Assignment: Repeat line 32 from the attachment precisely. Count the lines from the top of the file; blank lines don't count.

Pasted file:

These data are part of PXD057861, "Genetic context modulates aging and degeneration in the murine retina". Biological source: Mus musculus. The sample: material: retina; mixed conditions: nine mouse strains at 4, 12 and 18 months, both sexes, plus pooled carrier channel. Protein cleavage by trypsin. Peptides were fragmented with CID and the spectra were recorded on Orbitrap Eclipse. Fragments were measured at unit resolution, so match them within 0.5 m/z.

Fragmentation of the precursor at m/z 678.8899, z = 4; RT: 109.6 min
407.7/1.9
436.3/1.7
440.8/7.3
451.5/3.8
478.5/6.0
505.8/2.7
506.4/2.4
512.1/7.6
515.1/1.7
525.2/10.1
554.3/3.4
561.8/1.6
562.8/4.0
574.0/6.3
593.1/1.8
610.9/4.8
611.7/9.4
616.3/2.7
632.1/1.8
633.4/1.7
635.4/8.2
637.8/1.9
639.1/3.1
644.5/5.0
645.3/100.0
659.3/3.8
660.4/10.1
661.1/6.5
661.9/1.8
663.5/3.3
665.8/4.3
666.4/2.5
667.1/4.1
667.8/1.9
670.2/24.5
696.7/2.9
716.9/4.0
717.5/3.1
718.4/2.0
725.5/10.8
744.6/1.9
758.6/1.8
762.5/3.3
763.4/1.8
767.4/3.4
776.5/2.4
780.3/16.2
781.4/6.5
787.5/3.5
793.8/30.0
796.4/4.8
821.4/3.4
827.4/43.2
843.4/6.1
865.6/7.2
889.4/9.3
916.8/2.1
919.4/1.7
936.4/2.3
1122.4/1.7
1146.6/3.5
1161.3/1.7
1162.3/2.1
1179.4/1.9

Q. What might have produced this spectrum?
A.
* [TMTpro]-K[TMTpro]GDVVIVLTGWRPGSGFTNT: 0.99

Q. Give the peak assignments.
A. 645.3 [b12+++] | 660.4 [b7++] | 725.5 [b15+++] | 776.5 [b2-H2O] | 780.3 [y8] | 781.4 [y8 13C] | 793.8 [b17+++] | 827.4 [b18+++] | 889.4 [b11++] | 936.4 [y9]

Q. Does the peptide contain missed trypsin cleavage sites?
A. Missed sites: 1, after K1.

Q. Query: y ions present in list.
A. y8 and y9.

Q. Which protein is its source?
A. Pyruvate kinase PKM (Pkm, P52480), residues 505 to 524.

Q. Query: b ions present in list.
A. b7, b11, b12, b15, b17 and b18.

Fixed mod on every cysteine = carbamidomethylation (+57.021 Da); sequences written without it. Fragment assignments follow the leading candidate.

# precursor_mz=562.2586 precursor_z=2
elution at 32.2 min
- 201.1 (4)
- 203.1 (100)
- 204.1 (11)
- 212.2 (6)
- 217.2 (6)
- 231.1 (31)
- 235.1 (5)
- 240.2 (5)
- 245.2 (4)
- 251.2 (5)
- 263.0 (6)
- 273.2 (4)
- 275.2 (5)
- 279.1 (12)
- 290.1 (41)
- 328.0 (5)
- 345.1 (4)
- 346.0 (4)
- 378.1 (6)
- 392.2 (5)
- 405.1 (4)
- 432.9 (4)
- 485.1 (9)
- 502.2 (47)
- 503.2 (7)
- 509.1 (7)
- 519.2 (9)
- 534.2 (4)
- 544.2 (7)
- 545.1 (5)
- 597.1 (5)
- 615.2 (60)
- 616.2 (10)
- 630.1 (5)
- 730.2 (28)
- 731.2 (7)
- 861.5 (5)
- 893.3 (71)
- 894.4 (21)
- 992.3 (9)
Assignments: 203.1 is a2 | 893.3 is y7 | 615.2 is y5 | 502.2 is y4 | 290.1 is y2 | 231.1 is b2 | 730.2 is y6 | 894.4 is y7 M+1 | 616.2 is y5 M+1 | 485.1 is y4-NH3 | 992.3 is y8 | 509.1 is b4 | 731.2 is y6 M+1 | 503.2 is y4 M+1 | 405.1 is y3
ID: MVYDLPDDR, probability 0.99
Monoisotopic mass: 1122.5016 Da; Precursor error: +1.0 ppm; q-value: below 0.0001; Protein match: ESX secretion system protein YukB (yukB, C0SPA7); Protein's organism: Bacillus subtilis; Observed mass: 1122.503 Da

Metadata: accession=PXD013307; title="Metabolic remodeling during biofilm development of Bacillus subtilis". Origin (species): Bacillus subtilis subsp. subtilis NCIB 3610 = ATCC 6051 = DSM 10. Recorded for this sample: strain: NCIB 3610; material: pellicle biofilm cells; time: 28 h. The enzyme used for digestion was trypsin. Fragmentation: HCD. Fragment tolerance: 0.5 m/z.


663.5/3.3